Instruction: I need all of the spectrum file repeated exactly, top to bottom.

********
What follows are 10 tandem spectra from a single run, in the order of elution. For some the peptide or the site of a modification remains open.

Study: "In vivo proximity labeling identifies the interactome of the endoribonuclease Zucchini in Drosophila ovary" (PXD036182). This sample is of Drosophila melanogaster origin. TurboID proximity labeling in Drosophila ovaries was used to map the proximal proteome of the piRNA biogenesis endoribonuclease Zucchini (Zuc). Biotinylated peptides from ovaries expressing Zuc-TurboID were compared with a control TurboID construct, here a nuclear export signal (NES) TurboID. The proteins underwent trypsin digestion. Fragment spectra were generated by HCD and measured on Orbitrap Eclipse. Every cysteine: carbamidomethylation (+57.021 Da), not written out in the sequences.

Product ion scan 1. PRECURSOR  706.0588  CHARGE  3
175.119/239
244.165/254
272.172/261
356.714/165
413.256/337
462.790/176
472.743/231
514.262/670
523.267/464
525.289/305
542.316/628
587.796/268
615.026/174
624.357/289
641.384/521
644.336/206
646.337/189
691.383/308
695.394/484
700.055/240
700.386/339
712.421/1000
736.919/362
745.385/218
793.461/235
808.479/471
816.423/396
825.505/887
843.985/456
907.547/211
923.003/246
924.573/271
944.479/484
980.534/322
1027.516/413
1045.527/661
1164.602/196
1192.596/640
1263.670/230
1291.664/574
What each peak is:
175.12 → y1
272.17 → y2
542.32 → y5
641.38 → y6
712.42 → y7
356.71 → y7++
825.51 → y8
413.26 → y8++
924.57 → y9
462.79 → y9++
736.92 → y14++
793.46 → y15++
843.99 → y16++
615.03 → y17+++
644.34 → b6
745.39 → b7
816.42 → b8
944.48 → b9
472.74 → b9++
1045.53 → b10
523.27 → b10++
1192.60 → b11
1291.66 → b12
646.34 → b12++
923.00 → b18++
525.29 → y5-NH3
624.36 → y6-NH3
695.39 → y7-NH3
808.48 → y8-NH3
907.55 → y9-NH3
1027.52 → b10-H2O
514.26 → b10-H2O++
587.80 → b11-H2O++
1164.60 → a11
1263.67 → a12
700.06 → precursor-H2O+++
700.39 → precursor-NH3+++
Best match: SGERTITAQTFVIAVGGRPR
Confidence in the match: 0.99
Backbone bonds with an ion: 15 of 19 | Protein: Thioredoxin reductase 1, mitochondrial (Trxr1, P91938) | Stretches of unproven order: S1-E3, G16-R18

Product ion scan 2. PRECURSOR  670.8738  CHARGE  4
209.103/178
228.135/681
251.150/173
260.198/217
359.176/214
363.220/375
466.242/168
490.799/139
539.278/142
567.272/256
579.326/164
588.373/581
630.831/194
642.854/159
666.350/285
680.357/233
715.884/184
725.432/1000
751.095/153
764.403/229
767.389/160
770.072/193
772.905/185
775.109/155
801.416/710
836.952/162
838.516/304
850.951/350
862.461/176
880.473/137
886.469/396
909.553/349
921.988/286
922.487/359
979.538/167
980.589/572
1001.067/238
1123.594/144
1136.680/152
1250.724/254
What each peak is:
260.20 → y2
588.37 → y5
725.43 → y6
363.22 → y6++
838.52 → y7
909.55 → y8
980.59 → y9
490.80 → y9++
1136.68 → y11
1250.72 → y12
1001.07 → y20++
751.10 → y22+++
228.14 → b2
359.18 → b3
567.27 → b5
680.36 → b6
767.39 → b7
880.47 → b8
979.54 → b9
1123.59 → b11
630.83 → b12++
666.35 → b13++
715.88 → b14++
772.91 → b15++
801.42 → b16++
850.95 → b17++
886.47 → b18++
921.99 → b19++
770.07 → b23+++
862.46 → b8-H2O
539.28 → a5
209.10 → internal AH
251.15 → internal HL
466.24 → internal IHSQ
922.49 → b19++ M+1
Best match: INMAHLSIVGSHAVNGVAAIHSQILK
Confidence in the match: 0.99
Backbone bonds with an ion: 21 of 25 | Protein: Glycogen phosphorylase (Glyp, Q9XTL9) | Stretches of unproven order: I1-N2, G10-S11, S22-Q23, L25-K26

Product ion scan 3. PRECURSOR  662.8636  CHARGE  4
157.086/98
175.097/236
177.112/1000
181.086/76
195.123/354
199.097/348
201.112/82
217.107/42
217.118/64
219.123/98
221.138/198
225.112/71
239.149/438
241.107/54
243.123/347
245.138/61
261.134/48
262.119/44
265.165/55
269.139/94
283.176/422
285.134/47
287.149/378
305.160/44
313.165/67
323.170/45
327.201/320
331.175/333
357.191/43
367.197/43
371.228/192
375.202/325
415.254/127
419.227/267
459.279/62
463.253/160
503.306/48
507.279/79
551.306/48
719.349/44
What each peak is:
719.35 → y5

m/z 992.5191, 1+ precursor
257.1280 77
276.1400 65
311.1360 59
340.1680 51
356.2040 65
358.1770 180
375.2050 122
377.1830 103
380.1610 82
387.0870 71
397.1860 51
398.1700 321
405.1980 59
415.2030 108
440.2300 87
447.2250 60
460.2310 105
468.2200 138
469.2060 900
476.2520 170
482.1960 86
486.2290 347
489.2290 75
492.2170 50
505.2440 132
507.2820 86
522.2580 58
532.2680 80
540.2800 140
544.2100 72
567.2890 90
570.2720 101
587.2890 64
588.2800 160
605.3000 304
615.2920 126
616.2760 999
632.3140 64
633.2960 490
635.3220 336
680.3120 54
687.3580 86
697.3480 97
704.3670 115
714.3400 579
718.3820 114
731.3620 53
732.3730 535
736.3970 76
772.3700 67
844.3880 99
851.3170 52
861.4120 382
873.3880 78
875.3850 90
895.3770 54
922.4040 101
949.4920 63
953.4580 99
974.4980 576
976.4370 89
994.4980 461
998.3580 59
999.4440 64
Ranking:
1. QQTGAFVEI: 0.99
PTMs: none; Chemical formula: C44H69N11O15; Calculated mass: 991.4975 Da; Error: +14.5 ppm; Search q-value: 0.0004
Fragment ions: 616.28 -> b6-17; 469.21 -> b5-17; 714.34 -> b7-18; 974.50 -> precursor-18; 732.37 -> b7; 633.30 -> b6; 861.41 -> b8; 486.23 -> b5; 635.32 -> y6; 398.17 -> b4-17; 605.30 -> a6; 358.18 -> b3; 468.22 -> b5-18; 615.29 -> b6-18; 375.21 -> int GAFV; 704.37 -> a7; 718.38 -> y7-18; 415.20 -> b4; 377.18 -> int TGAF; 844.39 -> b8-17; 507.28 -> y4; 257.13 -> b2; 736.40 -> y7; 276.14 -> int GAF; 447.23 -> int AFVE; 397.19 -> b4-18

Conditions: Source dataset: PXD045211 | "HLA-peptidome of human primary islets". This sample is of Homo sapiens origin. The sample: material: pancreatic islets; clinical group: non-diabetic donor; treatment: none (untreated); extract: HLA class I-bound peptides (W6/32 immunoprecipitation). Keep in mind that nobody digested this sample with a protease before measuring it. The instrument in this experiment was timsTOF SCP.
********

What follows are 10 tandem spectra from a single run, in the order of elution. For some the peptide or the site of a modification remains open.

Study: "In vivo proximity labeling identifies the interactome of the endoribonuclease Zucchini in Drosophila ovary" (PXD036182). This sample is of Drosophila melanogaster origin. TurboID proximity labeling in Drosophila ovaries was used to map the proximal proteome of the piRNA biogenesis endoribonuclease Zucchini (Zuc). Biotinylated peptides from ovaries expressing Zuc-TurboID were compared with a control TurboID construct, here a nuclear export signal (NES) TurboID. The proteins underwent trypsin digestion. Fragment spectra were generated by HCD and measured on Orbitrap Eclipse. Every cysteine: carbamidomethylation (+57.021 Da), not written out in the sequences.

Product ion scan 1. PRECURSOR  706.0588  CHARGE  3
175.119/239
244.165/254
272.172/261
356.714/165
413.256/337
462.790/176
472.743/231
514.262/670
523.267/464
525.289/305
542.316/628
587.796/268
615.026/174
624.357/289
641.384/521
644.336/206
646.337/189
691.383/308
695.394/484
700.055/240
700.386/339
712.421/1000
736.919/362
745.385/218
793.461/235
808.479/471
816.423/396
825.505/887
843.985/456
907.547/211
923.003/246
924.573/271
944.479/484
980.534/322
1027.516/413
1045.527/661
1164.602/196
1192.596/640
1263.670/230
1291.664/574
What each peak is:
175.12 → y1
272.17 → y2
542.32 → y5
641.38 → y6
712.42 → y7
356.71 → y7++
825.51 → y8
413.26 → y8++
924.57 → y9
462.79 → y9++
736.92 → y14++
793.46 → y15++
843.99 → y16++
615.03 → y17+++
644.34 → b6
745.39 → b7
816.42 → b8
944.48 → b9
472.74 → b9++
1045.53 → b10
523.27 → b10++
1192.60 → b11
1291.66 → b12
646.34 → b12++
923.00 → b18++
525.29 → y5-NH3
624.36 → y6-NH3
695.39 → y7-NH3
808.48 → y8-NH3
907.55 → y9-NH3
1027.52 → b10-H2O
514.26 → b10-H2O++
587.80 → b11-H2O++
1164.60 → a11
1263.67 → a12
700.06 → precursor-H2O+++
700.39 → precursor-NH3+++
Best match: SGERTITAQTFVIAVGGRPR
Confidence in the match: 0.99
Backbone bonds with an ion: 15 of 19 | Protein: Thioredoxin reductase 1, mitochondrial (Trxr1, P91938) | Stretches of unproven order: S1-E3, G16-R18

Product ion scan 2. PRECURSOR  670.8738  CHARGE  4
209.103/178
228.135/681
251.150/173
260.198/217
359.176/214
363.220/375
466.242/168
490.799/139
539.278/142
567.272/256
579.326/164
588.373/581
630.831/194
642.854/159
666.350/285
680.357/233
715.884/184
725.432/1000
751.095/153
764.403/229
767.389/160
770.072/193
772.905/185
775.109/155
801.416/710
836.952/162
838.516/304
850.951/350
862.461/176
880.473/137
886.469/396
909.553/349
921.988/286
922.487/359
979.538/167
980.589/572
1001.067/238
1123.594/144
1136.680/152
1250.724/254
What each peak is:
260.20 → y2
588.37 → y5
725.43 → y6
363.22 → y6++
838.52 → y7
909.55 → y8
980.59 → y9
490.80 → y9++
1136.68 → y11
1250.72 → y12
1001.07 → y20++
751.10 → y22+++
228.14 → b2
359.18 → b3
567.27 → b5
680.36 → b6
767.39 → b7
880.47 → b8
979.54 → b9
1123.59 → b11
630.83 → b12++
666.35 → b13++
715.88 → b14++
772.91 → b15++
801.42 → b16++
850.95 → b17++
886.47 → b18++
921.99 → b19++
770.07 → b23+++
862.46 → b8-H2O
539.28 → a5
209.10 → internal AH
251.15 → internal HL
466.24 → internal IHSQ
922.49 → b19++ M+1
Best match: INMAHLSIVGSHAVNGVAAIHSQILK
Confidence in the match: 0.99
Backbone bonds with an ion: 21 of 25 | Protein: Glycogen phosphorylase (Glyp, Q9XTL9) | Stretches of unproven order: I1-N2, G10-S11, S22-Q23, L25-K26

Product ion scan 3. PRECURSOR  662.8636  CHARGE  4
157.086/98
175.097/236
177.112/1000
181.086/76
195.123/354
199.097/348
201.112/82
217.107/42
217.118/64
219.123/98
221.138/198
225.112/71
239.149/438
241.107/54
243.123/347
245.138/61
261.134/48
262.119/44
265.165/55
269.139/94
283.176/422
285.134/47
287.149/378
305.160/44
313.165/67
323.170/45
327.201/320
331.175/333
357.191/43
367.197/43
371.228/192
375.202/325
415.254/127
419.227/267
459.279/62
463.253/160
503.306/48
507.279/79
551.306/48
719.349/44
What each peak is:
719.35 → y5

m/z 992.5191, 1+ precursor
257.1280 77
276.1400 65
311.1360 59
340.1680 51
356.2040 65
358.1770 180
375.2050 122
377.1830 103
380.1610 82
387.0870 71
397.1860 51
398.1700 321
405.1980 59
415.2030 108
440.2300 87
447.2250 60
460.2310 105
468.2200 138
469.2060 900
476.2520 170
482.1960 86
486.2290 347
489.2290 75
492.2170 50
505.2440 132
507.2820 86
522.2580 58
532.2680 80
540.2800 140
544.2100 72
567.2890 90
570.2720 101
587.2890 64
588.2800 160
605.3000 304
615.2920 126
616.2760 999
632.3140 64
633.2960 490
635.3220 336
680.3120 54
687.3580 86
697.3480 97
704.3670 115
714.3400 579
718.3820 114
731.3620 53
732.3730 535
736.3970 76
772.3700 67
844.3880 99
851.3170 52
861.4120 382
873.3880 78
875.3850 90
895.3770 54
922.4040 101
949.4920 63
953.4580 99
974.4980 576
976.4370 89
994.4980 461
998.3580 59
999.4440 64
Ranking:
1. QQTGAFVEI: 0.99
PTMs: none; Chemical formula: C44H69N11O15; Calculated mass: 991.4975 Da; Error: +14.5 ppm; Search q-value: 0.0004
Fragment ions: 616.28 -> b6-17; 469.21 -> b5-17; 714.34 -> b7-18; 974.50 -> precursor-18; 732.37 -> b7; 633.30 -> b6; 861.41 -> b8; 486.23 -> b5; 635.32 -> y6; 398.17 -> b4-17; 605.30 -> a6; 358.18 -> b3; 468.22 -> b5-18; 615.29 -> b6-18; 375.21 -> int GAFV; 704.37 -> a7; 718.38 -> y7-18; 415.20 -> b4; 377.18 -> int TGAF; 844.39 -> b8-17; 507.28 -> y4; 257.13 -> b2; 736.40 -> y7; 276.14 -> int GAF; 447.23 -> int AFVE; 397.19 -> b4-18

Conditions: Source dataset: PXD045211 | "HLA-peptidome of human primary islets". This sample is of Homo sapiens origin. The sample: material: pancreatic islets; clinical group: non-diabetic donor; treatment: none (untreated); extract: HLA class I-bound peptides (W6/32 immunoprecipitation). Keep in mind that nobody digested this sample with a protease before measuring it. The instrument in this experiment was timsTOF SCP.